What Shape Are Electrons? Scientists Try To Find Out

Scientists have probed the shape of the electron with the highest precision yet. Their measurement is so precise, scientists say, that if an electron was the size of the solar system, they could measure a deviation from a spherical shape — even if it was as small as the width of a human hair. It turns out that electrons seem to be spheres — and this has implications for physicists' efforts to create a grand theory of everything as well as the mystery of antimatter.

Copyright © 2011 NPR. For personal, noncommercial use only. See Terms of Use. For other uses, prior permission required.

ROBERT SIEGEL, host:

From NPR News, this is ALL THINGS CONSIDERED. I'm Robert Siegel.

MICHELE NORRIS, host:

And I'm Michele Norris.

When school kids make models of atoms and they have to represent the electrons whizzing around the atom's nucleus, they usually reach for things like Ping-Pong balls, round things. But are electrons really spheres? The answer to that question has important implications for understanding the nature of our universe.

And as NPR's Nell Greenfieldboyce reports, scientists have made their best effort yet to discern the shape of these subatomic particles.

NELL GREENFIELDBOYCE: This new method of determining the shape of an electron is so precise that it boggles the mind. Johnny Hudson is a physicist at Imperial College London. He says just imagine if you took a teeny electron and enlarged it to the size of the solar system.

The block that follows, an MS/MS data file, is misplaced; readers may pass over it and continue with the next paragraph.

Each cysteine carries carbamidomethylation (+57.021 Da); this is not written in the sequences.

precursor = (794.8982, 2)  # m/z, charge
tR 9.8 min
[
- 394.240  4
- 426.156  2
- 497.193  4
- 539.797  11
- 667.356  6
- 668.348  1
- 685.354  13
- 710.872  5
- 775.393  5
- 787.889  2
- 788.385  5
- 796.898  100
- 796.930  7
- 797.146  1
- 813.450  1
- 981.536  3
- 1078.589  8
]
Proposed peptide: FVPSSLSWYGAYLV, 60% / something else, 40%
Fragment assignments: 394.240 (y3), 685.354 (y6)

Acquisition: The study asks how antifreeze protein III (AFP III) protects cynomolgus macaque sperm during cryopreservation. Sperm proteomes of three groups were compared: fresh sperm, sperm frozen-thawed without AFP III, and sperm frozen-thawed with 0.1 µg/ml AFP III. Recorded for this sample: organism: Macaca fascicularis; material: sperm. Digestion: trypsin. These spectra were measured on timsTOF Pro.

Professor JOHNNY HUDSON (Physics, Imperial College London): We've measured its shape with an accuracy equivalent about one human hair. It's a stupendously accurate measurement. You can't even think about how accurate it is. I think it's got a lot of decimal places.

GREENFIELDBOYCE: It took six people a dozen years to do it. They developed a measuring system that uses red and green lasers. It gives their lab an unearthly glow. And inside their apparatus, they created a special molecule that is orbited by a single, lonely electron.

Prof. HUDSON: We then take the molecule, and then we send it into a region where we have some electrically charged plates.

GREENFIELDBOYCE: The test was to see if the electron would start to wobble because that would tell them how round it really was.

Prof. HUDSON: To give you an analogy, right. If I put a perfect spherical ball on my desk, it wouldn't flop over one way or the other because it's a perfect sphere. Every way up is just as good. Where if I put an egg on my desk, it would fall over onto its side. And so it's just the same thing. If the electron is not round, then any force on the electron might make it turn.

GREENFIELDBOYCE: They checked this not once, but about 25 million times. And in order to be really precise, they had to shield this sensitive experiment from very tiny interferences that could mess it up. How tiny?

Prof. HUDSON: The example I always like to give is if you think hard, then all the neurons in your brain fire. And actually, if you put a magnetic field sensor on your head, you can detect that change in magnetic field. And actually, that change in magnetic field would be enough to completely ruin our experiment.